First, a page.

• Which health problem raises the risk of osteoporosis?

    Correct Answer
    The correct answer is all of the above. Any health problem that makes it hard to exercise or keeps the body from absorbing calcium or vitamin D can lead to weak bones. Some medicines, including steroids and anti-seizure drugs, can also cause osteoporosis.
  • You're more likely to get osteoporosis if you're overweight.

    Correct Answer
    The correct answer is myth. In fact, people who are underweight are more likely to get osteoporosis. Younger woman who do not have menstrual periods for a long time also have a higher risk of bone loss.
  • Bone density testing can spot osteoporosis before it causes symptoms.

    Correct Answer
    The correct answer is fact. Bone density testing is a painless scan that measures how much calcium and other minerals are in a section of bone. Women over 65 and men over 70 should consider having this test. Ask your doctor about starting earlier if you have any of the risk factors discussed in this quiz.

Your Lifestyle and Bone Loss

Your body needs calcium and vitamin D and enough exercise to build and keep strong bones.

Your body may not make enough new bone if:

  • You do not eat enough high-calcium foods
  • Your body does not absorb enough calcium from the foods you eat
  • Your body removes more calcium than normal in the urine

Certain habits can affect your bones.

  • Drinking alcohol. Too much alcohol can damage your bones. It can also put you at risk of falling and breaking a bone.
  • Smoking. Men and women who smoke have weaker bones. Women who smoke after menopause have an even higher chance of fractures.

Younger women who do not have menstrual periods for a long time also have a higher risk of bone loss and osteoporosis.

Low body weight is linked to less bone mass and weaker bones.

Exercise is linked to higher bone mass and stronger bones.

Medical Disorders and Bone Loss

Many long-term (chronic) medical conditions can keep people confined to a bed or chair.

  • This keeps the muscles and bones in their hips and spines from being used or bearing any weight.
  • Not being able to walk or exercise may lead to bone loss and fractures.

Other medical conditions that may also lead to bone loss are:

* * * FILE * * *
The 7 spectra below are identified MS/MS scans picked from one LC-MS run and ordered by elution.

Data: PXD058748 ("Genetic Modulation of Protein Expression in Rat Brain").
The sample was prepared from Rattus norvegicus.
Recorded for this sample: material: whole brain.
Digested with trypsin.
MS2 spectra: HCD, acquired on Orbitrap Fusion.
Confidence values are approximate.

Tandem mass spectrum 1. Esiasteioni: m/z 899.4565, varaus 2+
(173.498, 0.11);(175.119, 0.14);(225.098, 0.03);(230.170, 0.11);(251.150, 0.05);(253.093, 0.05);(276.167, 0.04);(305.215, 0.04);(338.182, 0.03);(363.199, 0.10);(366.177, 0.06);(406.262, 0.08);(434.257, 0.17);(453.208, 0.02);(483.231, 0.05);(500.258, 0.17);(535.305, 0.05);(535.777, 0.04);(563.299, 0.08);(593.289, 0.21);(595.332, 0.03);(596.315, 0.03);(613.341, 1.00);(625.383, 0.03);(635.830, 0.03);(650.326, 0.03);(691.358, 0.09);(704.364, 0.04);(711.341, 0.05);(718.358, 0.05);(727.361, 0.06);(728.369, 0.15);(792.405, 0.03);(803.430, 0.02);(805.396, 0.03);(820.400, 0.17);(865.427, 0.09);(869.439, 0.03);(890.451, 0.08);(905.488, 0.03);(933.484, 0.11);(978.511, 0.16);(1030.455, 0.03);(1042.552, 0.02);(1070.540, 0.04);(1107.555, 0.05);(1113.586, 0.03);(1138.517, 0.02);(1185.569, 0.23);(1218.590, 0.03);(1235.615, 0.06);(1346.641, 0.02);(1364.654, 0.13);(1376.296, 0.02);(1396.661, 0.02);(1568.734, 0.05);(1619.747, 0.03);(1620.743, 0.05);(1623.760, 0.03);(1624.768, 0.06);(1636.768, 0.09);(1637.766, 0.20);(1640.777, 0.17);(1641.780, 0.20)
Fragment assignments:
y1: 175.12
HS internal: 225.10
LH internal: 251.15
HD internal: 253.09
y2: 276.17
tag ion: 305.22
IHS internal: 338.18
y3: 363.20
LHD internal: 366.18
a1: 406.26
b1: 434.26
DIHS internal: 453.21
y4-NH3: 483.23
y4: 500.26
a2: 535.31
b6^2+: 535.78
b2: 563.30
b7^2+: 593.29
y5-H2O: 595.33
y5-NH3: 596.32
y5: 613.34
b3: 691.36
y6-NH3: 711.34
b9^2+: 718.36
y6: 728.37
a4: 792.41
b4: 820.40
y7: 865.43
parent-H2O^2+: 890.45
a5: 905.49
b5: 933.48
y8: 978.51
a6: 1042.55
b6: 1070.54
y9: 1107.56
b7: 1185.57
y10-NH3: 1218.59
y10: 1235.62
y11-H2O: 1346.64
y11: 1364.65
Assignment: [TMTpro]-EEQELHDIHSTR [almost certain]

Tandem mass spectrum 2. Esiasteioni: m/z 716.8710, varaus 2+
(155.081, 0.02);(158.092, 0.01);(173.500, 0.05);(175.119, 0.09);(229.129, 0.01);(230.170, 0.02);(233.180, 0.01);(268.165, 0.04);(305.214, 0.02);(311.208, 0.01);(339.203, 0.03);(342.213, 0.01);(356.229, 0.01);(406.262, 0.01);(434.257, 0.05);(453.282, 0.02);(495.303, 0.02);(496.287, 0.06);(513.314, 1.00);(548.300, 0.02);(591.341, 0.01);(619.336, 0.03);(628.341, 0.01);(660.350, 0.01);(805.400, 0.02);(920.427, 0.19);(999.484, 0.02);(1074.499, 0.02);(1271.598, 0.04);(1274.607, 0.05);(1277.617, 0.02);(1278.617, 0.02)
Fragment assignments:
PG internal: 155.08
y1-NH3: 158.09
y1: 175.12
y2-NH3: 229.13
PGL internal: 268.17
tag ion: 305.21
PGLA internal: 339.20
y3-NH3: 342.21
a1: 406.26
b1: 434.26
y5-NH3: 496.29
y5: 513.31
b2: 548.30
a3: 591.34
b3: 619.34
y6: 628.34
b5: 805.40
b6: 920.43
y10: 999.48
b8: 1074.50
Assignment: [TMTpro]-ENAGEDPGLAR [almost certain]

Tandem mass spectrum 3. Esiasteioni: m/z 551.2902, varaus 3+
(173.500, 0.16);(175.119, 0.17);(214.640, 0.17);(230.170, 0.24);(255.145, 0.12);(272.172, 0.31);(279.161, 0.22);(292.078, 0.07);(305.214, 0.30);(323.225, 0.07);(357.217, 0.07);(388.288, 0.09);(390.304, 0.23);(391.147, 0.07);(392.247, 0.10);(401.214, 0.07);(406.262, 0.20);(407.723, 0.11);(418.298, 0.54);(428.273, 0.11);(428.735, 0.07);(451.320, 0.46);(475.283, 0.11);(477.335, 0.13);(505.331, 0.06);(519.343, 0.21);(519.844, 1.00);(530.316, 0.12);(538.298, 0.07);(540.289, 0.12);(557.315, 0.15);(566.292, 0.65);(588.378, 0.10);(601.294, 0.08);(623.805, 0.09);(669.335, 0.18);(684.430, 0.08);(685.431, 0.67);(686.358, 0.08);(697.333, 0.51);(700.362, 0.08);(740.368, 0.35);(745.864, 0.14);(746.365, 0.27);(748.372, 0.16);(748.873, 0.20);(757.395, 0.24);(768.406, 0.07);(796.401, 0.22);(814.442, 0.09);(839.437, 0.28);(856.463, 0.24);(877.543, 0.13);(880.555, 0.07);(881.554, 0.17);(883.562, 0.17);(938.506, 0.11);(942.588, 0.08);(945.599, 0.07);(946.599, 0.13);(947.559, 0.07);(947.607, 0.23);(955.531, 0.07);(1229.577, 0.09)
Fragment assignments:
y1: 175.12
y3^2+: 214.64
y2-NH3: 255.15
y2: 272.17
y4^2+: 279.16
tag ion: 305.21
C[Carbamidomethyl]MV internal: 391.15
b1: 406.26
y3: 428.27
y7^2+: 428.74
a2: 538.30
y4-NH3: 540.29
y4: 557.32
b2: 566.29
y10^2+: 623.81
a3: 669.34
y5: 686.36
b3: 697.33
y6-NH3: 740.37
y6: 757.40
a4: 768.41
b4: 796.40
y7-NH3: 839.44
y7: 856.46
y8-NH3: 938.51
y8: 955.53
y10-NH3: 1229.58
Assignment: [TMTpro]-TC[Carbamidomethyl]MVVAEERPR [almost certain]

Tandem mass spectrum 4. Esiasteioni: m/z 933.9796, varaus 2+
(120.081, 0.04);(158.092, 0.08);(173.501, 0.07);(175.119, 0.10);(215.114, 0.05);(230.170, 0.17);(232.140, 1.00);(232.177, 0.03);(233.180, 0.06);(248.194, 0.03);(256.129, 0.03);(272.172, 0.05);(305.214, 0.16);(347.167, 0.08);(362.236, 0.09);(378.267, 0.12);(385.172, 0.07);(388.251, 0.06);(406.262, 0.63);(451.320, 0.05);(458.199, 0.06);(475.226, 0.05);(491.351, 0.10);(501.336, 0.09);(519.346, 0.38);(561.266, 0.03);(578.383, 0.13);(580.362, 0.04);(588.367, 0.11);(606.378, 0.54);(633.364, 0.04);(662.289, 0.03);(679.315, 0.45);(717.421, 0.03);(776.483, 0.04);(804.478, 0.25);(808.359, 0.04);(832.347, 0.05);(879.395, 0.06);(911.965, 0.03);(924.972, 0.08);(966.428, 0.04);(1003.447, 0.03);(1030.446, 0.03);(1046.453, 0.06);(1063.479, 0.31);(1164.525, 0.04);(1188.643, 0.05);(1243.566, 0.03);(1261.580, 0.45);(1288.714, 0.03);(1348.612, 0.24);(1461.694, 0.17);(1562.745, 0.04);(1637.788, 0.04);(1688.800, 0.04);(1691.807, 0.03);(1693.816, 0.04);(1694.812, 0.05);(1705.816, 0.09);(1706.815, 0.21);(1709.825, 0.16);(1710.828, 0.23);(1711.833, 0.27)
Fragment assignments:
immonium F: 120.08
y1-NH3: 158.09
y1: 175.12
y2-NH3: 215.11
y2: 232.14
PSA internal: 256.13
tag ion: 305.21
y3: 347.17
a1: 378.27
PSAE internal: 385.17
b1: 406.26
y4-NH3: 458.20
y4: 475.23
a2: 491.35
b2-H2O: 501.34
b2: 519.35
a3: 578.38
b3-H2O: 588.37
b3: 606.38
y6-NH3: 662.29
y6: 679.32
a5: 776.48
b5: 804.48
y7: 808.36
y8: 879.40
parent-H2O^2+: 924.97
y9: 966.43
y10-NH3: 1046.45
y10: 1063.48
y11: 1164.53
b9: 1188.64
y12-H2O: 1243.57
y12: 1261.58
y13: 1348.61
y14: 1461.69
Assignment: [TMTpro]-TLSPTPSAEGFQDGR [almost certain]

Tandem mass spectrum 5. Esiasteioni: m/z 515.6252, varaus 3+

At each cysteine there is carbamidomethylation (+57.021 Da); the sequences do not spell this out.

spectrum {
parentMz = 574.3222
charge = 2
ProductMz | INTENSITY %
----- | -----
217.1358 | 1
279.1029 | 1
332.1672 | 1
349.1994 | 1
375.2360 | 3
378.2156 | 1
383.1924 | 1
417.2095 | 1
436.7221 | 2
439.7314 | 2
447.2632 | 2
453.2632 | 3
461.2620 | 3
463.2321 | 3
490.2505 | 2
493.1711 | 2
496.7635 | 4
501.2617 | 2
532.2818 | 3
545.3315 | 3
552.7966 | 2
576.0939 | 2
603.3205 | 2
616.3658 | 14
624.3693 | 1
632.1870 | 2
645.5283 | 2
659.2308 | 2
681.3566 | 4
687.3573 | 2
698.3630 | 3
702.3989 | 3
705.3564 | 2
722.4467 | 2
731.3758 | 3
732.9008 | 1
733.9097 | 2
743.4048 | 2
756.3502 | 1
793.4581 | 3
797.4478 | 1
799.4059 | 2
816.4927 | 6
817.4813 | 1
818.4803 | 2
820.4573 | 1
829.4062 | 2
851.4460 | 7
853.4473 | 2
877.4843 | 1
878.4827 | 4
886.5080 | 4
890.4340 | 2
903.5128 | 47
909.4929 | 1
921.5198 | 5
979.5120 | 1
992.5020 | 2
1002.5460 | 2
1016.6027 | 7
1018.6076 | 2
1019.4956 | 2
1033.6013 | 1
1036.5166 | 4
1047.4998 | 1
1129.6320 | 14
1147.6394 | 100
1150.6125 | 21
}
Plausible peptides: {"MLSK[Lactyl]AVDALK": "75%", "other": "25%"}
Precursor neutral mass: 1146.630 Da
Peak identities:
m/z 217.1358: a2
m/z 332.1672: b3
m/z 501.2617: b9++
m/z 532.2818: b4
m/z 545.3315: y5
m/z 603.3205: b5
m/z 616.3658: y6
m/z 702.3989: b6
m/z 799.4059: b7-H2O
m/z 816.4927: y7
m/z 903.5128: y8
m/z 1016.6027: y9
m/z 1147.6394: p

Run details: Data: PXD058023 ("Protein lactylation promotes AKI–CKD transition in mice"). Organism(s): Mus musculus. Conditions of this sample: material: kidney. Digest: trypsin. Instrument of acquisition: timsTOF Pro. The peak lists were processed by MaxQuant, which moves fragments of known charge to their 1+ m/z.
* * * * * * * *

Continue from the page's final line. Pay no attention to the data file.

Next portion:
Sometimes, medicines that treat certain medical conditions can cause osteoporosis. Some of these are:

  • Hormone-blocking treatments for prostate cancer or breast cancer
  • Some medicines that are used to treat seizures or epilepsy
  • Glucocorticoid (steroid) medicines, if they are taken by mouth every day for more than 3 months, or are taken several times a year

Any treatment or condition that causes calcium or vitamin D to be poorly absorbed can also lead to weak bones. Some of these are:

  • Gastric bypass (weight-loss surgery)
  • Cystic fibrosis
  • Other conditions that prevent the small intestine from absorbing nutrients well

People with eating disorders, such as anorexia or bulimia, are also at higher risk for osteoporosis.

What's Next?

Talk to your health care provider about your risk for bone loss and osteoporosis. Find out how to get the right amount of calcium and vitamin D, what exercise or lifestyle changes are right for you, and what medicines you may need to take.

Text only

Review Date: 5/13/2020

Reviewed By

Brent Wisse, MD, board certified in Metabolism/Endocrinology, Seattle, WA. Also reviewed by David Zieve, MD, MHA, Medical Director, Brenda Conaway, Editorial Director, and the A.D.A.M. Editorial team.

References

De Paula FJA, Black DM, Rosen CJ. Osteoporosis: basic and clinical aspects. In: Melmed S, Auchus RJ, Goldfine AB, Koenig RJ, Rosen CJ , eds. Williams Textbook of Endocrinology. 14th ed. Philadelphia, PA: Elsevier; 2020:chap 30.

Eastell R, Rosen CJ, Black DM, Cheung AM, Murad MH, Shoback D. Pharmacological management of osteoporosis in postmenopausal women: an Endocrine Society* Clinical Practice Guideline. J Clin Endocrinol Metab. 2019;104(5):1595-1622. PMID: 30907953 pubmed.ncbi.nlm.nih.gov/30907953/.

Weber TJ. Osteoporosis. In: Goldman L, Schafer AI, eds. Goldman-Cecil Medicine. 26th ed. Philadelphia, PA: Elsevier; 2020:chap 230.

Disclaimer

The information provided herein should not be used during any medical emergency or for the diagnosis or treatment of any medical condition. A licensed medical professional should be consulted for diagnosis and treatment of any and all medical conditions. Links to other sites are provided for information only -- they do not constitute endorsements of those other sites. © 1997- A.D.A.M., a business unit of Ebix, Inc. Any duplication or distribution of the information contained herein is strictly prohibited.